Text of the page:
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Multipressor - Part 1

Lesson 25 from: Music Production in Logic Pro X: Vocal Mixing Essentials

Tomas George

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Lesson Info

25. Multipressor - Part 1

<b>In this lesson, you will be introduced to Logic Pro's Multipressor and will learn why it can be useful for mixing.</b>


Class Trailer

Introduction and Welcome to this Class


Project Organization


Faders and Panning


Flex Pitch - Vocals


Flex Time - Vocals


Editing Studio Drums


Song Mix Deconstruct - Mixing Drum Kit Designer


Mixing Files


Lesson Info

Multipressor - Part 1

Hi. In this video, I'm gonna show you how to use logic pro's multi pressor which is a multiband compressor and how it might be useful in various mixing applications including this vocal track. So what is a multiband compressor? Well, a multiband compressor is a compressor that splits the signal into different bands. So you might have a low band, a low mid band, a high mid band and a high band, it splits those into different signals. Each of those signals gets filtered into those bands like so low mid high et cetera and then each of those bands have their own compressor. OK. So the compressors are only compressing a specific frequency band and then all of those signals get summed back together, which is what you hear. The stereo output of the multiband compressor. The most immediate benefit to a multiband compressor. It's not so much that you can have all of these different settings in the different bands, but it's more that it's actually a more transparent compressor when you are compr...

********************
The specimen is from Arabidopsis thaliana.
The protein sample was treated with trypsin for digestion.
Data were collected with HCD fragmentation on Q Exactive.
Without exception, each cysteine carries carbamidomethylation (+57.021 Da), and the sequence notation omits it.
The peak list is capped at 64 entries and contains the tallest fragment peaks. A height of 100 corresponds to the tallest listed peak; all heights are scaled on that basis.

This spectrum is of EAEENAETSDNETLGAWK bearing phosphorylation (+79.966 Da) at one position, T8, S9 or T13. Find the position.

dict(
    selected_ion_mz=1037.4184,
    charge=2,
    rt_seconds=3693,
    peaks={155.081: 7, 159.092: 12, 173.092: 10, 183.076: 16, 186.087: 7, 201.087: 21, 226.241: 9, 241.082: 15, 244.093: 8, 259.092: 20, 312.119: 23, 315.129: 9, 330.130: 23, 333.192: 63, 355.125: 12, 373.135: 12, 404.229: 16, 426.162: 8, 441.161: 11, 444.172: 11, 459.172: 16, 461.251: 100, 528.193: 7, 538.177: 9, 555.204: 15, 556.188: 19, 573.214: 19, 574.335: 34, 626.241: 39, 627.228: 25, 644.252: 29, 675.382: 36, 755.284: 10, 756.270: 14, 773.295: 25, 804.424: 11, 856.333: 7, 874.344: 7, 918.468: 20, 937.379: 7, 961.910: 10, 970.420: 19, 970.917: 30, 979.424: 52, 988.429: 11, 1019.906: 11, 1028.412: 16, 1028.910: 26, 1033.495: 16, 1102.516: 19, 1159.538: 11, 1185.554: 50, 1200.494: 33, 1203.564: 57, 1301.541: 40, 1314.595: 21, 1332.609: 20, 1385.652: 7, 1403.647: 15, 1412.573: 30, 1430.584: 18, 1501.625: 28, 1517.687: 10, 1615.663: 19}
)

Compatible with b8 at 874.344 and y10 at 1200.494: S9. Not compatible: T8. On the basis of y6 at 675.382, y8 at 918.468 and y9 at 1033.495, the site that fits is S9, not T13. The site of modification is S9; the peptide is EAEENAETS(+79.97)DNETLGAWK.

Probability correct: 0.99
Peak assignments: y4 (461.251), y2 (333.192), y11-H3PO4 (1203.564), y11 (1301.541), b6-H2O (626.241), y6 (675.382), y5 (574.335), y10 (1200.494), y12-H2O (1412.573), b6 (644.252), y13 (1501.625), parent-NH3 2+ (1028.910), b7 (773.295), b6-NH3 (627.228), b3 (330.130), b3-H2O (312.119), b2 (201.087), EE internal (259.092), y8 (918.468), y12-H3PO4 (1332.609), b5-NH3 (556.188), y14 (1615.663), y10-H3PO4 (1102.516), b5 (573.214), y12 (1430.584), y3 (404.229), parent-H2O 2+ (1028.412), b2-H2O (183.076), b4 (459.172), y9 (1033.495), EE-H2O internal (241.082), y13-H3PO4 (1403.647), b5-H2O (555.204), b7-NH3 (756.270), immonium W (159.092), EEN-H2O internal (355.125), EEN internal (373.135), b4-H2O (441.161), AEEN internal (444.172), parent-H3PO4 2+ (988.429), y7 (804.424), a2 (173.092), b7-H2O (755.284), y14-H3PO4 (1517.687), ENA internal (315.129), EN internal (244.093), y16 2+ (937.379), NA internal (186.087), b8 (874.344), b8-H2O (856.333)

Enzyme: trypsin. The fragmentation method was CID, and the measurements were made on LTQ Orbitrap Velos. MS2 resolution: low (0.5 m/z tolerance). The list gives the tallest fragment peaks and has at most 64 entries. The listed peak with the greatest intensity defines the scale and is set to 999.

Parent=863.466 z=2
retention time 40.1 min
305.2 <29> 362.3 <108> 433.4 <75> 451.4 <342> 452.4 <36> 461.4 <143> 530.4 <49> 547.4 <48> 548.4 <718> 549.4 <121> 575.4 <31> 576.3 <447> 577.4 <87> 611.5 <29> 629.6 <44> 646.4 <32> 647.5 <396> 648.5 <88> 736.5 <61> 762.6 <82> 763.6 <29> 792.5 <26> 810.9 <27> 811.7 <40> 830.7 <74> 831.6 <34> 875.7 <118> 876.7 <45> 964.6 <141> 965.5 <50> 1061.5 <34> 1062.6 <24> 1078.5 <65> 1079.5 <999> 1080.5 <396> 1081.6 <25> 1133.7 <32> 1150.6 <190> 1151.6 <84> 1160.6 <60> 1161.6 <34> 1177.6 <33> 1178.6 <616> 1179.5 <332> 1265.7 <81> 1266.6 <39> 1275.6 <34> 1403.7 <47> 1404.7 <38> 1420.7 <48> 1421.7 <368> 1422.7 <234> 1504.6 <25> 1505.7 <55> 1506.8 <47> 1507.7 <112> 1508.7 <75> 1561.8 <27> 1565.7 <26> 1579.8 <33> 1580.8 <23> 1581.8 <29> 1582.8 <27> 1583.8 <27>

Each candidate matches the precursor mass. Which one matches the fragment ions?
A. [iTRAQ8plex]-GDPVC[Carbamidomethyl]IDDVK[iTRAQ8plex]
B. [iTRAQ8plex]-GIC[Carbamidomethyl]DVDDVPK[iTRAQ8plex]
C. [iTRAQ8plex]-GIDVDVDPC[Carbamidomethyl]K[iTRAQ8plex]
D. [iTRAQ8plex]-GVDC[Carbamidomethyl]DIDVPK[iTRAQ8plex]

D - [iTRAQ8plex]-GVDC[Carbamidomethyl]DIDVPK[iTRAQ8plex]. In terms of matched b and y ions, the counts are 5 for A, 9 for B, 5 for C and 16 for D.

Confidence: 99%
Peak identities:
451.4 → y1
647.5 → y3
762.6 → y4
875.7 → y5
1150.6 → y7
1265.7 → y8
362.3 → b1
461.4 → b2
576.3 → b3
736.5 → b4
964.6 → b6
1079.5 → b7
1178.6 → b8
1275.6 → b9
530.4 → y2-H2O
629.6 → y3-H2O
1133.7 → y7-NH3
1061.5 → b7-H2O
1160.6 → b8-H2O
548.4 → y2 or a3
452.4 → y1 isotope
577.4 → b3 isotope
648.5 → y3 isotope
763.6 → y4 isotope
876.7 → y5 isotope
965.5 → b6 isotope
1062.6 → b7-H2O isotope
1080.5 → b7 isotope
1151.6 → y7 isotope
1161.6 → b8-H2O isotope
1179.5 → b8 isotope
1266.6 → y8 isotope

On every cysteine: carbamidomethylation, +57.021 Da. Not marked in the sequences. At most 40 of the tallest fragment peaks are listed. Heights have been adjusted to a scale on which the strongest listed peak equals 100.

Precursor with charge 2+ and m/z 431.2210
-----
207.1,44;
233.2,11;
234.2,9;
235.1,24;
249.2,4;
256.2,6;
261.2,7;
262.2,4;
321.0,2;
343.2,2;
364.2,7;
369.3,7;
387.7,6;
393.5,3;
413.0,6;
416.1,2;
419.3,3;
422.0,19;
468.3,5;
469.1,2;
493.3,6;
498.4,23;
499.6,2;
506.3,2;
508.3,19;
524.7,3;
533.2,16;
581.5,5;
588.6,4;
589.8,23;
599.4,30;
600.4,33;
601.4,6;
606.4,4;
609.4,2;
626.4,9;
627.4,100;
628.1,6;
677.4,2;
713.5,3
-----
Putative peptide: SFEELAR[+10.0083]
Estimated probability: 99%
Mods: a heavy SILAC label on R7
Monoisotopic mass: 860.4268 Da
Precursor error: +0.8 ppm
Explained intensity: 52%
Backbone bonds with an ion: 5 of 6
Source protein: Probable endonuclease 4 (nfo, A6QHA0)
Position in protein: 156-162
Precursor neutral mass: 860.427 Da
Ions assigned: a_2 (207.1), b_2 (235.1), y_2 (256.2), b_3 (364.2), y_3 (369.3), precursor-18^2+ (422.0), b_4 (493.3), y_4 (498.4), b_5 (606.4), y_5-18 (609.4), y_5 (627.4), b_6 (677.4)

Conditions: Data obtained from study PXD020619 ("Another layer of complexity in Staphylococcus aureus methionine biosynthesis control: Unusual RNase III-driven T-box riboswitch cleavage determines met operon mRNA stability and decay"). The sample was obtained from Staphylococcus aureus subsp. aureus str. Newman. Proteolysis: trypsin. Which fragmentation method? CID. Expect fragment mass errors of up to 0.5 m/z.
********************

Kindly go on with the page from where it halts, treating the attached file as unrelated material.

essing, especially broadband sounds or broadband signals like a full mix or even a vocal performance. It means it's more transparent. It means that a big resonance in the low end isn't going to trigger the compressor which pumps everything down. It's only gonna trigger that band's compression and the other compressors will work independently. So just as an alternative to a normal stereo compressor, it's just more transparent. So again, like a normal stereo compressor if you have a vocal track and the vocalist kicks the mic stand and there's this really low frequency thud and it's the loudest thing happening and triggers the compressor, it pushes everything down, but in a multiband compressor, it doesn't do that. So what you see here are the different bands that the multi presser has split the signal into. And what I'm gonna do is just to demonstrate what those bands sound like just solo one by one of this vocal performance to give you an idea of what those different bands sound like. For the briefest of moments, I feel like I'm flying for the briefest of moments. I feel like I'm flying. Ok. So I've soloed the lowest band and as you can hear, there's quite a bit of rumble in the recording. But if I move this parameter here that adjusts the crossover frequency of band one going into band two, so the crossover frequency is basically the frequency at which the lowest band ends and the highest of the two begins. The crossover is basically where one fades into another because it's not necessarily split exactly at that band. One band rolls off as another one comes in. So I'm just adjusting this crossover band here just to isolate down to less of the lowest harmonics in his vocal, but more the rumble and the stuff that we probably don't want in a recording for the briefest of moments, I feel like I'm flying for the briefest of moments. I feel like I'm flying. OK. So I'm really isolating down now to just that lower end of the frequency spectrum. Now, what I might decide to do actually is just bypass that, not because I'm bypassing or I'm completely reducing that frequency band, but I actually want it to be left alone so that this compressor doesn't react to anything below the crossover frequency. OK. So I'm just bypassing that compressor. So this band is being passed through, uncompressed and these bands are being passed through with their own compression. OK? So again, a random thud on the kickstand that's happening in this band isn't going to have an effect on the behavior of the compression on the band above it. So let's have a listen to this band for the briefest of moments. I feel like I'm flying for the briefest of moments. I feel like I'm flying for the briefest of moments. I feel like I'm OK. So I've actually adjusted the band. So it's mostly concentrating on just the warmth of his voice. So let's leave that there for a minute. And now let's solo this band here which is currently set at 100 and 80 Hertz going up to 7.5 kilohertz. Now this is gonna be where most of the energy is gonna be for this vocal performance for the briefest of moments. I feel like I'm flying for the brief. Ok. And now let's solo the furry top band for the briefest of moments. I feel like I'm flying. And what I'm actually gonna do is bypass the DS R before my multiband compressor here. So that, that Sibilance actually comes through more and see if we can actually uh control it using a multi bound compressor here for the briefest of moments. I feel like, OK, so now isolating to these frequencies around 7.5 upwards is really allowing me to isolate the sibilant so I could use the multiband compressor to control that. And perhaps I will. So I'm just gonna answer that. And now what I'm gonna do is actually just apply some really gentle compression to all three of these bands. So I've bypassed that band so that band is being passed through uncompressed and I'm working on these three bands now for the briefest of moments, I feel like I'm flying. OK. So no compression or very little compression is actually happening right now because the settings are very conservative and because of the game station that I've done the signal going in is actually quite low. So I've got plenty of headroom to use this multipressing in. And what I'm actually gonna do is just dial down this parameter here on this band, which is where the majority of the energy of the vocal is happening. I'm just gonna pull down this threshold. The ratio is at 2 to 0 right now. I'm actually gonna dial that down to 1.5 which is generally where I start and everything else seems to be OK. What I'm actually gonna do is dial down the peak R MS value all the way down. So this is working as a peak compressor when you have a higher number such as, you know, a couple of 100 milliseconds. What that means is the detector inside that band is responding to a moving average as opposed to the very peak amplitude value of the signal. Generally speaking, the peak value is gonna be a much higher value than an R MS value. So if you do dial this down to zero, you will probably find that you have to adjust the threshold because it's just measuring a higher value signal for the briefest of moments. I feel like I'm flying for the briefest of moments. I feel like I'm flying for the briefest of moments. I feel like I'm flying. OK. So as you can hear and see as I dial down the threshold of this band, it's dynamically compressing that band, it's not compressing this band or that band or that band, just this band. OK. Now, just like a normal compressor. We also have attack at release times to refine the way that it compresses the material. So I'm just gonna dial down the release and I'm gonna open up the attack a bit because I don't want to squash the transience of the voice for the briefest of moments. I feel like I'm flying for the briefest of moments. I feel like I'm flying. Ok. I'm pretty happy with that. It's controlling a lot of the body of the performance without creating pumping or any other artifacts in any of the other bands. That's one really practical use of the multiband compressor and why it can sometimes just be a more transparent solution than a regular stereo compressor. Thanks for watching and I'll see you in the next video.